A World War I memorial from 1925 in the shape of a 40-foot-tall cross can continue to stand on public land in Maryland. According to the US Supreme Court ruling, cross-shaped war memorial standing on public land in Maryland does not represent an impermissible government endorsement of religion.
The justices ruled 7-2 in favor of the backers of the cross and concluded that the nearly 100-year-old memorial's presence on a grassy highway median doesn't violate the First Amendment's establishment clause. The Supreme Court overturned the lower court ruling who declared the so-called Peace Cross in Bladensburg unconstitutional in a legal challenge mounted by the American Humanist Association, a group that advocates for secular governance.
"The cross is undoubtedly a Christian symbol, but that fact should not blind us to everything else that the Bladensburg Cross has come to represent," Justice Samuel Alito wrote.
"For some, that monument is a symbolic resting place for ancestors who never returned home. For others, it is a place for the community to gather and honor all veterans and their sacrifices to our Nation. For others still, it is a historical landmark. For many of these people, destroying or defacing the Cross that has stood undisturbed for nearly a century would not be neutral and would not further the ideals of respect and tolerance embodied in the First Amendment. For all these reasons, the Cross does not offend the Constitution," he wrote.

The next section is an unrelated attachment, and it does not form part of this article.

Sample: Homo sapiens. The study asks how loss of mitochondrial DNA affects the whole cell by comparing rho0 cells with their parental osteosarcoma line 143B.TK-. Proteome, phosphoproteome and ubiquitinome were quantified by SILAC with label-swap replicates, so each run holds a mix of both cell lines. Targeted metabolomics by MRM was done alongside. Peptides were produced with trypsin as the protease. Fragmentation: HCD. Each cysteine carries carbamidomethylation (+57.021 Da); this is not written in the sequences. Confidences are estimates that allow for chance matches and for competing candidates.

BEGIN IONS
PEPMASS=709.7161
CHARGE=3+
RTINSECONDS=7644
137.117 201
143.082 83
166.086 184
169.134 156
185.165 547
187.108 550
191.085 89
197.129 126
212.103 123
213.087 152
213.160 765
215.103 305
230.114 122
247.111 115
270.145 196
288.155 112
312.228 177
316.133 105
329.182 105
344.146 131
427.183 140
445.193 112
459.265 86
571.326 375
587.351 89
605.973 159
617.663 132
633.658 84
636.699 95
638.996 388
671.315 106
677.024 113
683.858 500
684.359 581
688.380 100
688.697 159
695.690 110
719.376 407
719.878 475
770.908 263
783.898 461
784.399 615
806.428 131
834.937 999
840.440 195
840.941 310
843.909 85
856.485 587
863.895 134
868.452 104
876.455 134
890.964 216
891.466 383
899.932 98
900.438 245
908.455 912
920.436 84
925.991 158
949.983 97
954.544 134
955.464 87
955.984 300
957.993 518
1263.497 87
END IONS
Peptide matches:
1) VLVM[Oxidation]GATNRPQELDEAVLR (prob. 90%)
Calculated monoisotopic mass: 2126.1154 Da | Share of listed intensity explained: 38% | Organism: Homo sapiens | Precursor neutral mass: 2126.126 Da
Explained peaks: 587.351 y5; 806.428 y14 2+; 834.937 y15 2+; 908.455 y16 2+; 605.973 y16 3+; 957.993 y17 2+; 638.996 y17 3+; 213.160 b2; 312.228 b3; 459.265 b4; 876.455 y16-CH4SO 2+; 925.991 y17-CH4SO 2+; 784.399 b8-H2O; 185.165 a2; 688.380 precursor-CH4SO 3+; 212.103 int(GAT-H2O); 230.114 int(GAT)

Alito wrote that “retaining established, religiously expressive monuments, symbols, and practices is quite different from erecting or adopting new ones. The passage of time gives rise to a strong presumption of constitutionality.” That reason is not that convincing because, in the past, constitutionality was not often questioned.
The Bladensburg Peace Cross, erected in 1925, was paid by local families, businesses and the American Legion to honor 49 World War I veterans from Prince George’s County. But the 40-foot cross sits on a now-busy highway median owned since 1961 by a state commission that pays for its maintenance and upkeep. That’s why Justice Ruth Bader Ginsburg and Justice Sonia Sotomayor dissented. They argued that the cross, in a suburb near the nation's capital, should be moved to private property or modified into a nonreligious monument such as a slab or obelisk.
Sonia Sotomayor said the court’s decision to maintain the cross-shaped monument on public land “erodes” the constitutional principle that “demands governmental neutrality.”